“Ruzsky came in the morning and read me his long telephone conversation with Rodzianko. In his words, the situation in Petrograd is such, that at present a ministry from the Duma is powerless to do anything, because they are opposed by the Social Democratic Party in the guise of the worker’s committee (i.e. the soviet of workers and soldier deputies – ed.) My abdication is necessary. Ruzsky communicated his conversation to headquarters, and Alexe’ev to all the commanders-in-chief. By about 2.30 answers had arrived from all. The crux of the matter is that it is necessary to take this step, for the sake of Russia’s salvation and of maintaining calm in the army at the front. I agreed…”

One of Nicholas‘ last moves had been to suspend the Duma. It had been thrown into a frenzy of indecision. If they defied the Tsar, not only might they one day feel his wrath, but, even worse, their defiance might encourage the revolt of the masses. That was the last thing the liberal bourgeoisie wanted to happen. Indeed they had actually pleaded for the Tsar to restore order, that is, for the troops to fire on the workers. Here was no revolutionary bourgeoisie such as the Mensheviks dreamed of, but a thoroughly counter-revolutionary one, such as Lenin and Trotsky insisted they were.

The soviet

Only on 1 March (14 March) when it became clear that the Tsar’s ministers had fled, the garrison was completely on the side of the revolution, and the Mensheviks and Bolsheviks had summoned the factories of the capital to elect delegates and send them to the Tauride Place to reconstitute the Petrograd Soviet, did Rodzianko, Milyukov and co. finally decide that since they could not stop the revolution they had to lead it. Thus did the provisional government come into existence – not to lead a revolution but to abort it.

On 27 February the revolutionary movement triumphed on the streets. In these vital days the Bolshevik fighters stood at the head of the movement, not alone but in larger numbers than the Mensheviks, the Socialist Revolutionaries or the Mezhrayontsi (a grouping, strong in Vyborg, standing between the Bolsheviks and the Mensheviks and favouring a reunification of the old Russian Social Democratic Labour Party). But victory brought a sudden and rapid change in the leadership of the movement. The Menshevik leaders, who had been freed from prison, did not rush to take part in the fighting but rather to the Tauride Palace where the Duma was sitting. There they began to make arrangements for calling the first session of a Petrograd soviet, a council of workers deputies, the institution that had led the revolution in the city in 1905.

Now that the fighting and danger was over thousands of people from the intelligentsia and professional classes flooded into the ranks of the “revolutionaries”. Such was the Menshevik Nikolai Sukhanov, who attended the first session of the soviet on the evening of the 27th and who became a member of its Executive Committee. Another was Alexander Kerensky, a lawyer close to the populist SR’s Party, who was to become the soviet’s vice-chairman.

The first evening meeting of the Petrograd soviet gathered some 250 workers‘ delegates. But delegates from the regimental barracks that had risen in revolt soon joined them. It was decided to make the soviet into a “council of workers‘ and soldiers‘ deputies”. The meeting also issued its famous “Order No. 1”, which directed all the soldiers to obey exclusively its orders.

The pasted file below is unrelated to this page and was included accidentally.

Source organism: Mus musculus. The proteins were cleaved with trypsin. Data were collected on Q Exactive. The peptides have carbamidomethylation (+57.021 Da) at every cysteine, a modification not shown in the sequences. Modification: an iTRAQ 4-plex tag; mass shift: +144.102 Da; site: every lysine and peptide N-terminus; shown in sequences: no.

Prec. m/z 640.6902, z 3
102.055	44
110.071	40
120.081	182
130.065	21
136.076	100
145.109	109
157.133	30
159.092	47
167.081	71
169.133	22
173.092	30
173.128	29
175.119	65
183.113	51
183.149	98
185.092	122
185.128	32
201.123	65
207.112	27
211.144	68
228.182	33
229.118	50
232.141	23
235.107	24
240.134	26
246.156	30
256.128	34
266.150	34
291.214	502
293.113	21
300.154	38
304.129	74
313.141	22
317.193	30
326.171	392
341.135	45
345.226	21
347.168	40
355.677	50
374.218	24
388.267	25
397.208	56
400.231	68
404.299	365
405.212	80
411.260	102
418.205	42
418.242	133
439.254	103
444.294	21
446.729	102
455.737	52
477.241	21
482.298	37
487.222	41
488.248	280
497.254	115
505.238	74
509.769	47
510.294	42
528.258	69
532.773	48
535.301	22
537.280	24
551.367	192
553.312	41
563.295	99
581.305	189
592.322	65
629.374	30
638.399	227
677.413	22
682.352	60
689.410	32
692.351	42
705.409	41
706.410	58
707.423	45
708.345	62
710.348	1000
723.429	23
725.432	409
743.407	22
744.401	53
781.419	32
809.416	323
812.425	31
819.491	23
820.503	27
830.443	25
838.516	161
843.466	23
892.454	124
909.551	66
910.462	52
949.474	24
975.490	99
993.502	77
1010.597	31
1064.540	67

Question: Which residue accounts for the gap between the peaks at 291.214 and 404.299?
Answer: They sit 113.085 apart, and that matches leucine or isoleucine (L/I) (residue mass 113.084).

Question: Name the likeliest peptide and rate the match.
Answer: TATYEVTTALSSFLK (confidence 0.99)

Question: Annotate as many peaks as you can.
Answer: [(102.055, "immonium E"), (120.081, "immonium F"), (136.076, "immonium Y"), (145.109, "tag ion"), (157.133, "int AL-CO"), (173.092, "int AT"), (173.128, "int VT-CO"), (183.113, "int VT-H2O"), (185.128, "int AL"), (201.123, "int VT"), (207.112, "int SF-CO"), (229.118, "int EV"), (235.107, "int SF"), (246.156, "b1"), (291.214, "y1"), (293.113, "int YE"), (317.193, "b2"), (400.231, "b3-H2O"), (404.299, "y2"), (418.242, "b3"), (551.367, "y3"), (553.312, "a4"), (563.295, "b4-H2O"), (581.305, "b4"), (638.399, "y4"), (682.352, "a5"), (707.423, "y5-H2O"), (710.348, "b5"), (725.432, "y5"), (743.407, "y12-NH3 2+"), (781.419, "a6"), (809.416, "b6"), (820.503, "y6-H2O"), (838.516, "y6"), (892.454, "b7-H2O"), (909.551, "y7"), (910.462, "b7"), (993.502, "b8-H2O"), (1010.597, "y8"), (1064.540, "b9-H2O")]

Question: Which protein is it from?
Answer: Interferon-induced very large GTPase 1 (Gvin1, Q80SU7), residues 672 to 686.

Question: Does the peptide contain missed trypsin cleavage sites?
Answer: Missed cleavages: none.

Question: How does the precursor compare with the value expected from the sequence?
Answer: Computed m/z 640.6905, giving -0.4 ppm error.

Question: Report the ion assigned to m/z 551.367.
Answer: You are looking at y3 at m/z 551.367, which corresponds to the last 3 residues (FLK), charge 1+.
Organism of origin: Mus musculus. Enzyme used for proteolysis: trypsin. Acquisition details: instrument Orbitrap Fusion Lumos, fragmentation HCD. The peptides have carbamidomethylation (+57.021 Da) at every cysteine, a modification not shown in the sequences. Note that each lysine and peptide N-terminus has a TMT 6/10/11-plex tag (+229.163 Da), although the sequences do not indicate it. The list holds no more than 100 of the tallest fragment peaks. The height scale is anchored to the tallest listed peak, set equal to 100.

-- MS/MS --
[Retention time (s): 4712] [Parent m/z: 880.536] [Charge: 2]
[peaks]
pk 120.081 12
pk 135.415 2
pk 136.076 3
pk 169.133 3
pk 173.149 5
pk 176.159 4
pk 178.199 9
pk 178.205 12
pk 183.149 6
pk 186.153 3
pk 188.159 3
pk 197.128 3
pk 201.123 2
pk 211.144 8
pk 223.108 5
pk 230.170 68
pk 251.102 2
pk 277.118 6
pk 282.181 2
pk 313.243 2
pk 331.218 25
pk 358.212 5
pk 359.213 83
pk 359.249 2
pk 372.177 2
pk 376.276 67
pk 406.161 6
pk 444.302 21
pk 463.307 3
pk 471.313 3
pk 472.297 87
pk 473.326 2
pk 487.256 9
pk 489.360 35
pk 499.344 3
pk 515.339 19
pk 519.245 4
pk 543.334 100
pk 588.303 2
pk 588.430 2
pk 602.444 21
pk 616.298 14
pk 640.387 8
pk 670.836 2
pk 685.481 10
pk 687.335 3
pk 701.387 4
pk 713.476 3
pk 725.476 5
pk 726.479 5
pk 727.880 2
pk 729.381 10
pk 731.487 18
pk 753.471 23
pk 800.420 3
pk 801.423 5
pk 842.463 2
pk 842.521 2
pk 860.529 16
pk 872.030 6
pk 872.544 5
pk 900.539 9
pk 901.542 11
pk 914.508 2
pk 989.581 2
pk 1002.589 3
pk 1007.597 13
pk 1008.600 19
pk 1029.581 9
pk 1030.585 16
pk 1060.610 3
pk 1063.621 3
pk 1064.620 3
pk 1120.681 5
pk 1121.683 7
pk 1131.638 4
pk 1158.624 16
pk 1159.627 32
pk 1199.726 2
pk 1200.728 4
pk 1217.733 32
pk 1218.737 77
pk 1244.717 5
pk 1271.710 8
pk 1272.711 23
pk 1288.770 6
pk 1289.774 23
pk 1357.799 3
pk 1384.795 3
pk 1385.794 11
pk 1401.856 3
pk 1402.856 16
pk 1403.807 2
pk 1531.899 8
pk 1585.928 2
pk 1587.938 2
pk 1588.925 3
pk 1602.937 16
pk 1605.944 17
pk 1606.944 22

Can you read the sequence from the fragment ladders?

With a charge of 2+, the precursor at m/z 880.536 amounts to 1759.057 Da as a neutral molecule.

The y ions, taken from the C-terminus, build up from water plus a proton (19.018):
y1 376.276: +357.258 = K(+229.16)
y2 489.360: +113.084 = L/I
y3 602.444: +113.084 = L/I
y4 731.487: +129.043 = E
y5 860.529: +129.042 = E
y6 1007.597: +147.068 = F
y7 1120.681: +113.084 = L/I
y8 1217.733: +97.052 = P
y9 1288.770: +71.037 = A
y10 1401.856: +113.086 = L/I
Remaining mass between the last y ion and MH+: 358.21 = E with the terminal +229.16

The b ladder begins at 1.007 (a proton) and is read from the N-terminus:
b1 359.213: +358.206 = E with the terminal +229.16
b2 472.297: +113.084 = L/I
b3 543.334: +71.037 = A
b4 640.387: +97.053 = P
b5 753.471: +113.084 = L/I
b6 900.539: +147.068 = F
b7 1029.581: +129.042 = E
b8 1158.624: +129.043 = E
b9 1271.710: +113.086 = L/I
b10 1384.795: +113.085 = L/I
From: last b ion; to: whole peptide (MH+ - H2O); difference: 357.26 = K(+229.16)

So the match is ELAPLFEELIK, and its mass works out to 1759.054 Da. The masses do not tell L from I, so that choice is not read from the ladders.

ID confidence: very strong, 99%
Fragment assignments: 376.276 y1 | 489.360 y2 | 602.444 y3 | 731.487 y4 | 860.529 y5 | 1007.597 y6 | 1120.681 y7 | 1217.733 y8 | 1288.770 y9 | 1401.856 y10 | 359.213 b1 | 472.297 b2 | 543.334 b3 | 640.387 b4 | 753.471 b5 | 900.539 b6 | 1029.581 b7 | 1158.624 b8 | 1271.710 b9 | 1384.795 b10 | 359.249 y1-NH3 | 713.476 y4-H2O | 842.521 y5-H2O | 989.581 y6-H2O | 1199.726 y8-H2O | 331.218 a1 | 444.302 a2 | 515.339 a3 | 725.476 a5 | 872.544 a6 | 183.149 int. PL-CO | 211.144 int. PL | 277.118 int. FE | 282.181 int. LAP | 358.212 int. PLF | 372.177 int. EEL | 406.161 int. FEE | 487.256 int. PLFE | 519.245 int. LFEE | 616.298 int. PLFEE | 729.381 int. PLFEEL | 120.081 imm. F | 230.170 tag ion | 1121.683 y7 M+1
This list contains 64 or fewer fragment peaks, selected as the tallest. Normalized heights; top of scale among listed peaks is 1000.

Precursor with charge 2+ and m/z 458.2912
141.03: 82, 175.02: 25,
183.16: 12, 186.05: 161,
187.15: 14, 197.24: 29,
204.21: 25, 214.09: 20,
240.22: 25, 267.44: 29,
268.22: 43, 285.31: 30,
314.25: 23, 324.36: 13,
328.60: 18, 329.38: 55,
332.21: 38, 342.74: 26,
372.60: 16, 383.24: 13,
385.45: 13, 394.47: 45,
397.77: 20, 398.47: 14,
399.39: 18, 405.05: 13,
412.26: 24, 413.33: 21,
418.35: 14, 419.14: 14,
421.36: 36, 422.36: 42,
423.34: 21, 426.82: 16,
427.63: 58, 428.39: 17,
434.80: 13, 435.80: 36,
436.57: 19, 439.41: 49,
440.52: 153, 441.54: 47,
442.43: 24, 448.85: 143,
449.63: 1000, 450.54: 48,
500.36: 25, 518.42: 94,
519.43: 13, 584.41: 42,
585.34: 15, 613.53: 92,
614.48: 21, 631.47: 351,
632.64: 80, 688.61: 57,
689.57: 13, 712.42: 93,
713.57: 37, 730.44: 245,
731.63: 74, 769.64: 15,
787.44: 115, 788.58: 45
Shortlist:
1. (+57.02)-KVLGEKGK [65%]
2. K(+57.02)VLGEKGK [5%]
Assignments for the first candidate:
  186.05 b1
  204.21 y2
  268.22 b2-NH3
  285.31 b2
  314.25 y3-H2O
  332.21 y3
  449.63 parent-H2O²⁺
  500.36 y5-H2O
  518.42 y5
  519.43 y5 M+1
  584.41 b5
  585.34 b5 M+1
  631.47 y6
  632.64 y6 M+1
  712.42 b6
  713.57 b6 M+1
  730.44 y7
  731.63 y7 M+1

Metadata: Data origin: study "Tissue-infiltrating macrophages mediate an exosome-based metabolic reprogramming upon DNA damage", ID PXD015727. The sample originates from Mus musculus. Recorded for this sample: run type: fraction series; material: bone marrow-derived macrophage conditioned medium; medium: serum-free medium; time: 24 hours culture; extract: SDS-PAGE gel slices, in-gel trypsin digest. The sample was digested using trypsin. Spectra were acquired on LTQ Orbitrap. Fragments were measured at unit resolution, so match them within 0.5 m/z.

A situation of dual power was established. On one side was the soviet which had the allegiance of the revolutionary worker and soldier masses. The soviets spread across the vast Russian empire with amazing speed and took effective power because the soldiers obeyed them, as did the armed workers‘ militias. Everywhere the local soviet’s approval was needed for supplies or troops to move.

But on the other hand the majority of delegates within the soviets turned out not to be Bolsheviks but either Mensheviks, Socialist Revolutionaries or non-party people. The Mensheviks led the soviets into a position not of taking state power into their own hands, but of supporting the new bourgeois provisional government. This was headed by a liberal aristocrat, Prince Lvov, a member of the Cadets. Its leading figures were Paul Milyukov of the Cadets and Alexander Guchkov of the Octobrists. Both were determined to carry on with the imperialist war and, if possible to save the Romanov dynasty by finding a liberal member of it to head a constitutional monarchy. But the most dynamic force in the provisional government was the petit bourgeois radical lawyer Alexander Kerensky. He too was determined to carry on the imperialist war “until final victory”.

In short the programme of the Duma meant that the demands for which the masses had fought and died – bread, an end to the war, the end of Tsarism – would be ignored or compromised out of existence. Once again the counter-revolutionary character of the bourgeoisie was on display. But the determination of the Mensheviks that the revolution was a bourgeois revolution and that therefore power had to be handed to representatives of the capitalist class, meant that the bosses were to receive the fruits of the revolution as a free gift.

When the focus of events moved off the streets and into the Tauride palace, the Bolsheviks immediately lost the initiative and the leadership of the movement. This was due in part to their own uncertainty as to what to do when it came to the question of government. Should they critically support the provisional government? All the instincts of the Petrograd fighters said no. But at the same time they had no clear slogan as to who should form a government or what to do to install it.